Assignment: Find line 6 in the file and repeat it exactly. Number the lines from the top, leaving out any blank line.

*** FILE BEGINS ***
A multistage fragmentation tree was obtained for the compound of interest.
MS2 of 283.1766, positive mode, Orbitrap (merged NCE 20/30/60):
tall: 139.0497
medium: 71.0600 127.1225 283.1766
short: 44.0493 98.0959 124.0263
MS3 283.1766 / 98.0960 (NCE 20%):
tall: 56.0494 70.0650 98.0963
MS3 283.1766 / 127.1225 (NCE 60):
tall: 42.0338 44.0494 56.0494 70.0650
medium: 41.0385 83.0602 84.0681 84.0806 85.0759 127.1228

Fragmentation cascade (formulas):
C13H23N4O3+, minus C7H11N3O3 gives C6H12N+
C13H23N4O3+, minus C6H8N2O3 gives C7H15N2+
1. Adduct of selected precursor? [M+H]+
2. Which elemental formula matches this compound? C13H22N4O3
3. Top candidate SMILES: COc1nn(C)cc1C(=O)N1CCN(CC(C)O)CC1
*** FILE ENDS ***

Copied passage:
MS3 283.1766 / 98.0960 (NCE 20%):